A Journey through German Jewish History

Our Permanent Exhibition

Permanent Exhibition

Featuring images, texts, artworks, everyday objects, media stations, and interactive elements, our historical permanent exhibition examines Jewish culture in Germany, relations among Jews, and relations between Jews and Christians, or, in a more secular age, between Jews and non-Jewish Germans.
The exhibition is arranged chronologically with a different thematic focus in each period. On a tour of the exhibition, visitors learn about Jewish religious traditions and the lives of selected Jewish men and women. Many aspects are surprisingly familiar.

Gebäudeplan mit Markierung des Libeskindbaus
Where

Libeskind Building, permanent exhibition

Lindenstraße 9–14, 10969 Berlin

Incidentally, our permanent exhibition is less permanent than the name suggests, as it is updated on a regular basis. We incorporate new objects from our collection, revise and expand our uses of media, and rethink and redesign thematic areas. When updating the exhibition, we take our visitors’ suggestions and criticism into account. Our goal is to create a lively and engaging museum with something new and special for everyone.

The Jewish Museum Berlin’s permanent exhibition "Two Millennia of German Jewish History" is supervised and further developed in matters of science, organization, and restoration by Barbara Decker, Gelia Eisert, Daniel Ihde, Maren Krüger, Cilly Kugelmann, Stephan Lohrengel, Androniki Paliompei, Alicija Steczek and Katrin Strube.

Exhibition technology: Support and further development by Leitwerk, Berlin

Design and media
Permanent Exhibition Würth & Winderoll, Seefeld (design)
"A Thousand Years Ago" The multimedia presentation "A Thousand Years Ago" in the "World of Ashkenaz" exhibition segment was developed in cooperation with the Department for CAD in Architecture at the Technical University Darmstadt and Musion,
In 2010, Architectura Virtualis and the Information and Communication Technology Department of the TU Darmstadt revised the 3D modelling and film
Whitevoid, Berlin undertook the programming and installation of the media technology
The digital Talmud The digital Talmud in the "World of Ashkenaz" exhibition segment was created in cooperation with School of Arts in Berlin, and ART + COM.
"Matters of Faith" The design of "Matters of Faith" was undertaken by gewerk, Berlin
buchstabenschubser, Potsdam (films).
"Court Jews" Duncan McCauley, Berlin (design)
"Both Germans and Jews" Bertron Schwarz Frey, Berlin (design)
cooperation with the Berlin University of the Arts, and Whitevoid, Berlin (multimedia picture book)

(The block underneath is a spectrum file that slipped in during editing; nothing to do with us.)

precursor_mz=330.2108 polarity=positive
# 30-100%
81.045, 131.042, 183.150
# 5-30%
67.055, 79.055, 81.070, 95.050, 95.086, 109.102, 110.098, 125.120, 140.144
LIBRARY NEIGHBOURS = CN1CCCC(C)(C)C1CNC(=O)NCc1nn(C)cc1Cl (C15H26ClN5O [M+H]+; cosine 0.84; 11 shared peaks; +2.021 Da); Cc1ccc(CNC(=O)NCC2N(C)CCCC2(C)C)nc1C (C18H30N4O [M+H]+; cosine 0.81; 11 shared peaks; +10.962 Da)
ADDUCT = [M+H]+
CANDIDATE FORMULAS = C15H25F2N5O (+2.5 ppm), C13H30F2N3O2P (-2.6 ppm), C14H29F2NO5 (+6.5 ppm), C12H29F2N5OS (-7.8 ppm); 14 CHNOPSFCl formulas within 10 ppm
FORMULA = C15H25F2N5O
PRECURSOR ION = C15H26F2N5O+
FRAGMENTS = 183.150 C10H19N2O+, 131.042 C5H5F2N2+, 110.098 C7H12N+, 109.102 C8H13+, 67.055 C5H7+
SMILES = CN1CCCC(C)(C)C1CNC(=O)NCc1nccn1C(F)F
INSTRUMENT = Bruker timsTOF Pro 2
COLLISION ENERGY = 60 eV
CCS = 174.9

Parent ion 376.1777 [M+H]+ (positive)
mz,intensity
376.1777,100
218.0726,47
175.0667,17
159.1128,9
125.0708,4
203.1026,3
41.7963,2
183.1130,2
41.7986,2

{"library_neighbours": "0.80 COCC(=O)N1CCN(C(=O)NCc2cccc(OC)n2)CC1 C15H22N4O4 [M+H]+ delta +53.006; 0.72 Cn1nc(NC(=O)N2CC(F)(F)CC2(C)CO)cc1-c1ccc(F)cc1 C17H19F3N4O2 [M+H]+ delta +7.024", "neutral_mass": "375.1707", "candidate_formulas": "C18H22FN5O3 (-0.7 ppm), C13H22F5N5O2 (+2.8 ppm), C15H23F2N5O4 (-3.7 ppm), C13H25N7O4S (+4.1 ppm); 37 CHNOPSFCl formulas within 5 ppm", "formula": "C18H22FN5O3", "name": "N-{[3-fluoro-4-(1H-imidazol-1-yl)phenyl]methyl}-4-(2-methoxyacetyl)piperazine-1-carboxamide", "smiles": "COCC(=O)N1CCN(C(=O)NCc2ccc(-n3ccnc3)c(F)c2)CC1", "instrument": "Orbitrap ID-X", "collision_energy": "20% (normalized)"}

Whitevoid, Berlin (listening table and interactive photo album)
"Berlin, Berlin" The display cases that feature Leo Arons, Magnus Hirschfeld, Fritz Haber and Albert Einstein were designed by eckedesign, Berlin.
Children’s Island gewerk, Berlin (design)
"On Trial: Auschwitz / Majdanek" Holzer Kobler Architecturen (design)
in cooperation with TheGreenEyl, Berlin (film installation on the Auschwitz trial)
"Simple as That" s t e c h e r zeichen und räume, Götzis/Österreich (design)
Gebäudeplan mit Markierung des Libeskindbaus
Where

Libeskind Building, permanent exhibition

Lindenstraße 9–14, 10969 Berlin

(10) Permanent Exhibition Highlights Alle anzeigen

Permanent Exhibition Highlights

How to Get to the Permanent Exhibition

From the main entrance, our visitors descend a staircase into the Libeskind Building, where the permanent exhibition begins.

Matters of Faith

The three video viewing stations about "Matters of Faith" on the second level feature entertaining and important material about Judaism, Christianity, and Islam.

The Shabbat Table

The "Tradition and Change" section of our exhibition, on the second level, displays objects that relate to the day of rest.

O Christmas Tree!

During the German Empire, Christmas trees could be found in some Jewish households. You'll find ours in the section about "Family Life" in our permanent exhibition.

Schooldays

Jewish schools past and present. By listening and rummaging, you'll learn here about the Hebrew alphabet and the Jewish calendar.

In Exile

On the second level of our permanent exhibition

On Trial: Auschwitz and Majdanek

Portraits of participants in the Majdanek Trial in Düsseldorf and a film installation of opinions on the Auschwitz Trial on the first upper level.

What Would You Take Along?

You can find out what items Jewish children brought into exile on the first upper level and read each child's story.

Emigration Stories

On the Axis of Exile on the lower level of the Libeskind Building, you will find objects that people bought along when they emigrated.

The Children’s Island

On the first upper level, there is an area for children where they look at and even touch objects or draw their own pictures.